Thousands mobilize for “National Immunisation Days” as India edges towards polio eradication

For India to achieve “polio-free” status by January next year, officials and volunteers are staging “National Immunisation Days”, held regularly across the country, aiming to reach more than 170 million children under five – the group most at risk from polio. Every child receives two drops of oral vaccine, and then has their finger marked with an indelible ink, affectionately known as getting their ‘purple pinkie’. Every effort is made to reach every child, from announcements being made through loudspeakers installed on rickshaws in city slums to polio vaccination booths  operating at railway stations and bus stands.

In recent memory India was the epicentre of polio. In 1985, it had an estimated 150,000 cases and as recently as 2009 there were 741, more than any other country in the world. But its last case was in January 2011. However, it won’t be officially removed from the list of polio endemic countries until the result of lab tests confirm that it is no longer to be found in sewage. That confirmation is expected in the next few weeks.  This is a remarkable achievement for a country where young victims of polio can still be seen with misshapen limbs begging at traffic lights throughout the main cities.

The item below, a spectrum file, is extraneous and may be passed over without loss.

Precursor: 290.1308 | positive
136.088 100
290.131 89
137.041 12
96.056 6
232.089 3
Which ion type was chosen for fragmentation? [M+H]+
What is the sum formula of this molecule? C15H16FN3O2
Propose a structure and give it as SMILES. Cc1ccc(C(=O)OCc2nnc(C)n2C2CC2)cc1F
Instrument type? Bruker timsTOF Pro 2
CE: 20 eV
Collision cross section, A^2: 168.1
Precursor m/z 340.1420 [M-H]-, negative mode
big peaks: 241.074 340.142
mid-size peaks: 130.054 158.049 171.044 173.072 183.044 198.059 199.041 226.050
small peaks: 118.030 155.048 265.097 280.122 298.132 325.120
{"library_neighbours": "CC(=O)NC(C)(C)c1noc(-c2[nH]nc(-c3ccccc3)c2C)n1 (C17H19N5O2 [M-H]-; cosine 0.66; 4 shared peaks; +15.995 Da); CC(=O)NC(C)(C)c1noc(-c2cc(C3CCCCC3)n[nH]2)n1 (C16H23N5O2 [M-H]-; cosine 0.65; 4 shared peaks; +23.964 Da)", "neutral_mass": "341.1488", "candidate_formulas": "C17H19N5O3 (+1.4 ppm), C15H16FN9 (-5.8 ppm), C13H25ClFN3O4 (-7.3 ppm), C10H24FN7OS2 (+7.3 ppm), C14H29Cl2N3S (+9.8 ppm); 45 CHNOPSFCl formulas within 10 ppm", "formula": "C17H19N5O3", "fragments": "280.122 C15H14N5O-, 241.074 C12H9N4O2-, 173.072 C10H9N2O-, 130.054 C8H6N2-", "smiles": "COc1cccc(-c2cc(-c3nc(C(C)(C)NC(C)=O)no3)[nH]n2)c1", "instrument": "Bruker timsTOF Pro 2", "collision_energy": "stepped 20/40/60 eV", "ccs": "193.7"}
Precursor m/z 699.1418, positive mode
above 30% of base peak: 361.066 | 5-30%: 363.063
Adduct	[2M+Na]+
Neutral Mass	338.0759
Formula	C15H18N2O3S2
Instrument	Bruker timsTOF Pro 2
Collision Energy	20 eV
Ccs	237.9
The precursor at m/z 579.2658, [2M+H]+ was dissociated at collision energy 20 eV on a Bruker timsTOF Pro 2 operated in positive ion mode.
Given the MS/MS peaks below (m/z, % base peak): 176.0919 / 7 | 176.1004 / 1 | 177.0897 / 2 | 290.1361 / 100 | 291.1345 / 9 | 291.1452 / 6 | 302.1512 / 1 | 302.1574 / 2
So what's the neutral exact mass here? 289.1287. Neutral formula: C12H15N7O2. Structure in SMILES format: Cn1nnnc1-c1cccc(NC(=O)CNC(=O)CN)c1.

The campaign to eradicate polio in India was launched by its government in 1999 and has been supported by international health charities and groups like Rotary in whose volunteers, including many from Britain, have helped distribute the vaccines. The Indian government has also been joined in partnership by the World Health Organization (WHO), UNICEF and the Bill and Melinda Gates Foundation. Last year the UK government doubled its support to the Global Polio Eradication Initiative (GPEI).

Looking beyond India, three endemic countries remain: Pakistan, Afghanistan and Nigeria, where the virus has never been under control. All saw an increase in cases last year. Nearly a third of cases were in Pakistan, where, similarly to Afghanistan, immunisation has been hampered by conflict and instability. Without progress in India’s two neighbours, the spectre of reinfection will remain.  In Nigeria local opposition to polio immunisation has been a problem in recent years.

Global efforts are now on a precipice; while the trickle of positive news out of India this year has emboldened the drive towards eradication, concerning trends elsewhere remind those involved of the importance of vigilance and persistence. The prize of eradicating the first human infectious disease since smallpox in 1979 is one worth striving for.

To explore further, you can watch this report from the BBC:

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